First Minister hears stories of climate change devastation

First Minister Nicola Sturgeon has been told that climate change is putting entire populations of Pacific Ocean island nations at serious risk.

Delegates from the World Council of Churches said rising sea levels, increasingly severe drought and storms had questioned the very survival of people in the British Commonwealth of Tuvalu.

Ms Sturgeon attended a meeting, facilitated by the Church of Scotland, at the UN's Climate Conference in the German city of Bonn this morning.

Sturgeon climate
First Minister Nicola Sturgeon listens intently to concerns about climate change. Scottish Government.

She heard stories of hope and pain from people who fear their countrymen and women are more vulnerable to migration and displacement due to the impact of climate change.

Ms Sturgeon met with Frances Namoumou from the Pacific Conference of Churches in Fiji and Rev Tafue Lusama, General Secretary of the Congregational Church in Tuvalu.


Ms Namoumou said churches were working with communities relocating from exposed coastal sites to safer locations inland.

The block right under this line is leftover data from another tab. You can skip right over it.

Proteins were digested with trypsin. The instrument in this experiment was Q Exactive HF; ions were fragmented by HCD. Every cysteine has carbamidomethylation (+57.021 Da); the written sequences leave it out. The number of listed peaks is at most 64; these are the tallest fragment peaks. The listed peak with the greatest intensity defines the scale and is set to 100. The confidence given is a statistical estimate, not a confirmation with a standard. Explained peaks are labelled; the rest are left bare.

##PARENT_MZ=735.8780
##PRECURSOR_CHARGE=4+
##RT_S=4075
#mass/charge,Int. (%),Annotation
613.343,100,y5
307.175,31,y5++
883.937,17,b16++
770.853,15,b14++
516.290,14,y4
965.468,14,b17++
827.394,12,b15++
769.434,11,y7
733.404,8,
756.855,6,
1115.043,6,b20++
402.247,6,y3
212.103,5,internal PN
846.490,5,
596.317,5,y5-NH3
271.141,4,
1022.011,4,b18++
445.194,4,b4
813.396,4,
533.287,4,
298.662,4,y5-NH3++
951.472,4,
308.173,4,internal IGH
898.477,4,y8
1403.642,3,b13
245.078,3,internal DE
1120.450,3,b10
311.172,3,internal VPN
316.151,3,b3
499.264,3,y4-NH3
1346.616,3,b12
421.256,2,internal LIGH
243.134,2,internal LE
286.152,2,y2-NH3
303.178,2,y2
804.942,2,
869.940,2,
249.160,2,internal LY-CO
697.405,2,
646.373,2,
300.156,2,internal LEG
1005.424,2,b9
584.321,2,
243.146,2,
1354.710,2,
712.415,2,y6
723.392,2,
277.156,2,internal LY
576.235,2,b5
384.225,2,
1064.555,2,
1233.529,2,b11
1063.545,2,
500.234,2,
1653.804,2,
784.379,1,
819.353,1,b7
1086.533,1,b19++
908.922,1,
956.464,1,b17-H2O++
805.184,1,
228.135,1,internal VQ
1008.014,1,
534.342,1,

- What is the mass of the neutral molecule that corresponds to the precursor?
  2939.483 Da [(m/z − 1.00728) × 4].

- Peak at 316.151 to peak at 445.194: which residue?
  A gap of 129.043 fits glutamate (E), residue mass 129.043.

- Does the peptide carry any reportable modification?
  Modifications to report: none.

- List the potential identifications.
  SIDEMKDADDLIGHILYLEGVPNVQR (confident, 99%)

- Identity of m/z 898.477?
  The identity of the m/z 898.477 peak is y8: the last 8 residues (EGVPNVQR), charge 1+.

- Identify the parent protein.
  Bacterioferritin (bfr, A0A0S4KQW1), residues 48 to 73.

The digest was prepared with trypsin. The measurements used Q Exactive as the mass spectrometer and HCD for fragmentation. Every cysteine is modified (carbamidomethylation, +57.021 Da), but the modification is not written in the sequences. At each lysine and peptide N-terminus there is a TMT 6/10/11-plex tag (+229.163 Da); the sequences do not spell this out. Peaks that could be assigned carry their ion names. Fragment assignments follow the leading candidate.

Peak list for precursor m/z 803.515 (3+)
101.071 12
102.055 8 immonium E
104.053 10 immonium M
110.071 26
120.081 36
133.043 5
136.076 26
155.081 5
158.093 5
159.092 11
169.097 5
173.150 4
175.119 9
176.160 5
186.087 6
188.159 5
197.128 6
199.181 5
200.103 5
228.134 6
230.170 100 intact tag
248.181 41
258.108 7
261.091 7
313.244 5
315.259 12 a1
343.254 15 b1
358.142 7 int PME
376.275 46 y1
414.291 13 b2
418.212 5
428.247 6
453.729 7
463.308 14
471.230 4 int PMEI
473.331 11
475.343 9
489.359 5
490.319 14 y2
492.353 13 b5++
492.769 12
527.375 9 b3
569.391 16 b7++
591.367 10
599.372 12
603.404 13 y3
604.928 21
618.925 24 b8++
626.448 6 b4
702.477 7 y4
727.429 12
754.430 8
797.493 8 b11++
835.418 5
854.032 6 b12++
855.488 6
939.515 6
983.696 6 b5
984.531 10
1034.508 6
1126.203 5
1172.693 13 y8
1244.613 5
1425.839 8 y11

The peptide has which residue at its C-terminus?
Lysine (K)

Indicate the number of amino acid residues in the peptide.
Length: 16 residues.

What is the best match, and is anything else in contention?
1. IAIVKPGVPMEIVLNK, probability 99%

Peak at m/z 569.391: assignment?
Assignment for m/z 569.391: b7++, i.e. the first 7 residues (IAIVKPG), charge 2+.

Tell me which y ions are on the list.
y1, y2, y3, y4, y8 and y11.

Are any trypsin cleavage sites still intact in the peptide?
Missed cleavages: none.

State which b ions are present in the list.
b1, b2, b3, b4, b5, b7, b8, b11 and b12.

The Pacific churches are calling for communities to be protected and supported in the move.

They say women and children, who suffer most in the face of climate change, must be involved in the planning relocation.

Mr Lusama told of the critical problems facing Tuvalu where rising sea levels, increasingly severe drought and storms are putting the future of the entire island populations at risk.

He said: “For us, this is a matter of survival.

“Losing our land to the sea means losing our identity as a people.

“We will become homeless looking for somewhere to take us in.

“It was good to meet Nicola Sturgeon.

“She listened carefully to what we said and we are encouraged by this.

“Our message to her is ‘don’t blink, we need your action to help us’.

St Kilda

Adrian Shaw, climate change officer at the Church of Scotland, accompanied the WCC delegation, which was led by Rev Henrik Grape, coordinator of the WCC Working Group on Climate Change.

“It was great for the First Minster to hear the stories of climate injustice from the islands of the Pacific,” said Mr Shaw.

“People in Scotland know the story of St Kilda and can appreciate the difficulties of island life.

“This helps us understand something of what the Pacific island communities are now facing .

“We echo the voices from the Pacific in calling for climate justice and a just transition for all peoples to a low carbon economy.”